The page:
King Cotton and Confederate Diplomacy

The Confederate government continued trying to garner support from Great Britain, even if it had to hold the British economy hostage to get it. The British consul in Charleston, South Carolina, informed British Foreign Minister Lord John Russell that “an embargo (on cotton) in actuality was really the will of the people,” even though the Confederate Congress had not approved a bill prohibiting the exportation of cotton to Britain. Some Confederate legislators had urged starving the British of cotton until they recognized Confederate independence while others, including President Jefferson Davis, had opposed such a measure.

The British press had been critical of U.S. Secretary of State William H. Seward’s “bullying,” but now they also started criticizing the Confederacy for withholding cotton. An article in the London Times stated that if Confederates “thought they could extort our cooperation by the agency of king cotton from us,” they were wrong. Lord Russell declared that intervening on the Confederate side “because they keep cotton from us would be ignominious beyond measure… No English Parliament could do so base a thing.”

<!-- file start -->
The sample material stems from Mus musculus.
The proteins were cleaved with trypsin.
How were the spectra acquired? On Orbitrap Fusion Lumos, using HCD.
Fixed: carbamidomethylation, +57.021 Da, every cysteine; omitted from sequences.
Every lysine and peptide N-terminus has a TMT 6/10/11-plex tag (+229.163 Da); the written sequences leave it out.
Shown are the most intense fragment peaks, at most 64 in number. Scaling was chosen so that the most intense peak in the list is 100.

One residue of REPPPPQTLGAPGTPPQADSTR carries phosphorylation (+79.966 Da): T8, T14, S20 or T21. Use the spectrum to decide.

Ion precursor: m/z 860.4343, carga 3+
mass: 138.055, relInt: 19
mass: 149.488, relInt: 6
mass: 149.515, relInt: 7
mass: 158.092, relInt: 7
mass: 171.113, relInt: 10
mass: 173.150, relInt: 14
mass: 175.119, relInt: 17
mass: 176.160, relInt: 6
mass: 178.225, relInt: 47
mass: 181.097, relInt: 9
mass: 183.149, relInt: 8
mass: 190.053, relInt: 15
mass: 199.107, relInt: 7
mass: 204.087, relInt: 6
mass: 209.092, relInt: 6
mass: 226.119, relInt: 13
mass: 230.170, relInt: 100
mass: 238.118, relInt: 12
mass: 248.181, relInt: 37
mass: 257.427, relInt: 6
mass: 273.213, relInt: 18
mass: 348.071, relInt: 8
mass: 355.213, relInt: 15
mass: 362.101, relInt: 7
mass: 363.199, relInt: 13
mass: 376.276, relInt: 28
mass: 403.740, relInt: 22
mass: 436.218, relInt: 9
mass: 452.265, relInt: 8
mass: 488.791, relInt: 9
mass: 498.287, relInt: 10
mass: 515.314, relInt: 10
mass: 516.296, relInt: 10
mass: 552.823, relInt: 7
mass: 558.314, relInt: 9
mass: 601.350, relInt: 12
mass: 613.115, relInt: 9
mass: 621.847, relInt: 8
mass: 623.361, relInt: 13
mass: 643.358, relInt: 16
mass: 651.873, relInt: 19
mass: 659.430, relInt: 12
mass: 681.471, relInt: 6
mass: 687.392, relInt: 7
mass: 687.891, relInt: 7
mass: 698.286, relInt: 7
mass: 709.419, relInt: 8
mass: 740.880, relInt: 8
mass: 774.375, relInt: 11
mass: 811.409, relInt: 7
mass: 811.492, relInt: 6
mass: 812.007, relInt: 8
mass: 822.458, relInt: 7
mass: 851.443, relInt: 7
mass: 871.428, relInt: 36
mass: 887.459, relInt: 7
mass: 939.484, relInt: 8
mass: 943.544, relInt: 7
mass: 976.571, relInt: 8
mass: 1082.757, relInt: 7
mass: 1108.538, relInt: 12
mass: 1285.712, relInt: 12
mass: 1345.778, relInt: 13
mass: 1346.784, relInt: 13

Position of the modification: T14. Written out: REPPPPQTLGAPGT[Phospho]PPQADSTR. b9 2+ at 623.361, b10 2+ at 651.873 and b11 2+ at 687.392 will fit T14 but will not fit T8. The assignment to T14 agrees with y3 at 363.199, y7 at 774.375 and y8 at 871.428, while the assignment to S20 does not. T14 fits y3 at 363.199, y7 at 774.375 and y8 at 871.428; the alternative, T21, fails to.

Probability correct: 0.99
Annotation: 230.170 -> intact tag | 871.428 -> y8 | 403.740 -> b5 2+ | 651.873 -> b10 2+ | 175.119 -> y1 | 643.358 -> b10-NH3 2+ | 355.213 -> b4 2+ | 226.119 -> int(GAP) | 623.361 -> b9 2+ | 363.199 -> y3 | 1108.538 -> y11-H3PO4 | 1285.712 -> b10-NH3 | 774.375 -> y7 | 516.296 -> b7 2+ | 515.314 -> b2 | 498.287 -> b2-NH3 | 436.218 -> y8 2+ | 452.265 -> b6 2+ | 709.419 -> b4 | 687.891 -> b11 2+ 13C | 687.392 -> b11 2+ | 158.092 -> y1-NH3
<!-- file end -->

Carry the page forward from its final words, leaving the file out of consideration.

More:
Meanwhile, President Davis and Secretary of State Robert M.T. Hunter were growing more and more dissatisfied with the performances of their three European envoys. Hunter recalled William L. Yancey while reassigning Dudley Mann to Belgium and Pierre Rost to Spain. For the top two posts, Davis selected James M. Mason as envoy to Great Britain and James Slidell as envoy to France.

Mason was the grandson of George Mason and a former U.S. congressman and senator from Virginia. He was also one of the authors of the Fugitive Slave Act of 1850. Slidell was a former congressman and senator from Louisiana with diplomatic experience as an envoy to Mexico, where he had unsuccessfully tried to negotiate establishing the Texas border at the Rio Grande River.

U.S. officials feared that these diplomats, the weak blockade, and the poor Federal army performance thus far would encourage European nations to recognize Confederate independence.


  • McPherson, James M., Battle Cry of Freedom: The Civil War Era. Oxford History of the United States Book 6, Oxford University Press (Kindle Edition), 1988.
  • Thomas, Emory M., The Confederate Nation. HarperCollins e-books, Kindle Edition, 1976.
  • Time-Life Editors, The Blockade: Runners and Raiders. Alexandria, VA: Time-Life Books, 1983.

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